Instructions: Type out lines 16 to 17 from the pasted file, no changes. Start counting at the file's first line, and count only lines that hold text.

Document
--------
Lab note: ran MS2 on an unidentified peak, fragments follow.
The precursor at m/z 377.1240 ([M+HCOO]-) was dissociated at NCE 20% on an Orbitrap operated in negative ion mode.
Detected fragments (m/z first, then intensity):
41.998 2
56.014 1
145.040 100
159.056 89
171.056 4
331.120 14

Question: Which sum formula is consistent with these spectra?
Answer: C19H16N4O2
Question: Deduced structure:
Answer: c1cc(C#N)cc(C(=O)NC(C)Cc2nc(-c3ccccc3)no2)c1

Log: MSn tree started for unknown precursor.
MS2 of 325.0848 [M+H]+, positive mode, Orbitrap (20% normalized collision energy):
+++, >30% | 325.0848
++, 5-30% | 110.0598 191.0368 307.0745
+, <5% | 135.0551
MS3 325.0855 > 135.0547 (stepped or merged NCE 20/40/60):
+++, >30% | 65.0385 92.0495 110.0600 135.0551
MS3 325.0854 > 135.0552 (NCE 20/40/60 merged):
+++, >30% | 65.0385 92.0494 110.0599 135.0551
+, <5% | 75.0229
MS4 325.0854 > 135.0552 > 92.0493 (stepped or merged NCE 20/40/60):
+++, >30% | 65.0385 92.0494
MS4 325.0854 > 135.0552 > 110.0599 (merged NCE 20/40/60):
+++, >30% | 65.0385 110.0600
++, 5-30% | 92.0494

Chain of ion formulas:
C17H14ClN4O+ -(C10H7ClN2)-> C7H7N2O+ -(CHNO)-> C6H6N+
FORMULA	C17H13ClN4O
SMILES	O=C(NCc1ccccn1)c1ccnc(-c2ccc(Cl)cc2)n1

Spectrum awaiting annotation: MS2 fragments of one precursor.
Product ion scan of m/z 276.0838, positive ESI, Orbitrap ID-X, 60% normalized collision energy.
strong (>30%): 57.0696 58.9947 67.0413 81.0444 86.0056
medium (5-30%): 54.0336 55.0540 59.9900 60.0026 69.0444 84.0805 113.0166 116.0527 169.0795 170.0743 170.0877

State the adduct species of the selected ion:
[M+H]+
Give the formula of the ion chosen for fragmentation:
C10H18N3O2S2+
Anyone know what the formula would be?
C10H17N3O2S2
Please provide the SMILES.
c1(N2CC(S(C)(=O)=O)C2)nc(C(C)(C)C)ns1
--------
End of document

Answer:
+++, >30% | 325.0848
++, 5-30% | 110.0598 191.0368 307.0745